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How herbivores help the reef

There are many types of animals that live within the Great Barrier Reef Marine Park, each with its own unique role to the health and longevity of the reef. From sea stars to sharks or rays, turtles, fish or even vast gardens of corals, each individual organism plays their own vital role its their ecosystem. One of those very important roles belongs to the herbivores. A herbivore is a animal that feeds only on plants; they are not predatory towards other animals nor do they hunt other animals, but instead survive of nutrients provided by plants only. And they are helping the reef big time.

All animals on the reef serve a purpose; each and everyone of them is involved in the balancing act that it takes to maintain a healthy ecosystem. However, one such part of that ecosystem may be overlooked and that is the herbivore. While the herbivore's role may be hard to see and therefore may seem less impressive, they are doing more for the reef than what many people may notice.

Species such as parrotfish, rabbitfish, surgeonfish, damselfish, and unicornfish all play a vital role in coral health, as they are all plant eaters. Coral health is very directly related to reef health, as they are the building blocks of any reefs. Herbivorous species remove algae and seaweed from the reef's ecosystem, which if left to their own devices, can affect the overall health of a reef, strangling it. With too much algae or seaweed floating around the reef, covering healthy corals, reef health will decline. While both algae and other plant life are important to the reef overall (namely in coral health), the vegetarian fish stop the algae from growing in excess, which can stunt the growth of new coral. As they eat, they also clean, which will help maintain the balancing act of the Great Barrier Reef Marine Park.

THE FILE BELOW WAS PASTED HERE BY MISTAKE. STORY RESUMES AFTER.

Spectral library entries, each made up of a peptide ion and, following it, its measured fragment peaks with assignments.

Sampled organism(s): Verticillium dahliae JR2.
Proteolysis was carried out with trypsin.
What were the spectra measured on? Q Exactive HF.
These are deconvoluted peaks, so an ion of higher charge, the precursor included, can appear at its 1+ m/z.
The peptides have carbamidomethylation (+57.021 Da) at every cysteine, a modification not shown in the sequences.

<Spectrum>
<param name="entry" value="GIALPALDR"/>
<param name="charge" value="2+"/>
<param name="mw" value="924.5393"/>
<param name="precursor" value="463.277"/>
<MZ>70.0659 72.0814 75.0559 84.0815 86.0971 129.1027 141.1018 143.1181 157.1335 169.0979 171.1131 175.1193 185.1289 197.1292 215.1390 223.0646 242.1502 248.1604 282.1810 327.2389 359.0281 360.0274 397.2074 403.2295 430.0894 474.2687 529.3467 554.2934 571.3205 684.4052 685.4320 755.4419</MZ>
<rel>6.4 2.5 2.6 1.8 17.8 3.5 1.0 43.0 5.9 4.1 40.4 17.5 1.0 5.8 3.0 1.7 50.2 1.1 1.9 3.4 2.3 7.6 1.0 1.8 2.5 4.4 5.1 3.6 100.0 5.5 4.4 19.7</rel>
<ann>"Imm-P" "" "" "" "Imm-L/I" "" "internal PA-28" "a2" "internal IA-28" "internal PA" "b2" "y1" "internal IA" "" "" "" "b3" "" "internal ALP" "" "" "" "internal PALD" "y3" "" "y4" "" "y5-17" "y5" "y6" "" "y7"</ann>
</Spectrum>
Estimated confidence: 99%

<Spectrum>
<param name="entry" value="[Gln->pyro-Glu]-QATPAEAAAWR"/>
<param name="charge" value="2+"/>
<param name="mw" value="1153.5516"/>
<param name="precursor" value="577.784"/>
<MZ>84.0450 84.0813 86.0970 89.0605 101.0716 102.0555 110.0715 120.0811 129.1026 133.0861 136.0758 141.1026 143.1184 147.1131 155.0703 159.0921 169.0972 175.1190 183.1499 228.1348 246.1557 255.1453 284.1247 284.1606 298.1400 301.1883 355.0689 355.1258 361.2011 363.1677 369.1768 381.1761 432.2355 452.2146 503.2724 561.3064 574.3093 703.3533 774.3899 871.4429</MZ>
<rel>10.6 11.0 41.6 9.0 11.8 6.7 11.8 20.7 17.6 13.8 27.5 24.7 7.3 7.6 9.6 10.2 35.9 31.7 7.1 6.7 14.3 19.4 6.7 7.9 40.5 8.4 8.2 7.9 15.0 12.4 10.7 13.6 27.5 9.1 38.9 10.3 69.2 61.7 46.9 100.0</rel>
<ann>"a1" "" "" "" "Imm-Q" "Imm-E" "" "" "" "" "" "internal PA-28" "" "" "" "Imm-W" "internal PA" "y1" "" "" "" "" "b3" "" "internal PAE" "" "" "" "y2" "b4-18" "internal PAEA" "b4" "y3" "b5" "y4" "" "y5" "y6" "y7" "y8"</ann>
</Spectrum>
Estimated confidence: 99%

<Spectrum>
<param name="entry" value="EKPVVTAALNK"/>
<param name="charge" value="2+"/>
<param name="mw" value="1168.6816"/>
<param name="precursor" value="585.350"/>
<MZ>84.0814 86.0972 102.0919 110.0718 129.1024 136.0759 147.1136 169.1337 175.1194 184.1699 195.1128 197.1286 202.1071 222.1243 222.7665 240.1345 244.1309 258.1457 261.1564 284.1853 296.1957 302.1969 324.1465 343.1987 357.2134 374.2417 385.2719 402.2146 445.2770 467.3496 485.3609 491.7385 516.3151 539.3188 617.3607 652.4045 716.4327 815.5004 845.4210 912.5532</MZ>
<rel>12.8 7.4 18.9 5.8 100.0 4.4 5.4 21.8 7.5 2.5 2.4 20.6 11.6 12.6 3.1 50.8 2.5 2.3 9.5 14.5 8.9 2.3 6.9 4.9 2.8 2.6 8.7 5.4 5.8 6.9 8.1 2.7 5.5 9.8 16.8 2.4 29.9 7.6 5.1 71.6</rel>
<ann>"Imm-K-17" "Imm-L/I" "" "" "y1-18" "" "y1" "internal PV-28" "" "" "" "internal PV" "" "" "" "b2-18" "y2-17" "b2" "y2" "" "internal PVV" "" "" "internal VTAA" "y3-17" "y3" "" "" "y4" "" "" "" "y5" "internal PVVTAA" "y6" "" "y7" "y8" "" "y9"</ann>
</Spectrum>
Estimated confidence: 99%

The algae and seaweed eating species act as composters or lawnmowers, keeping everything neat and tidy and allowing the life of the reef to move forward. In fact, if you're snorkelling or scuba diving and you listen carefully, you can hear the munching and crunching of the herbivores as they eat and clean the reef, demonstrating a very direct link in reef health and herbivorous species.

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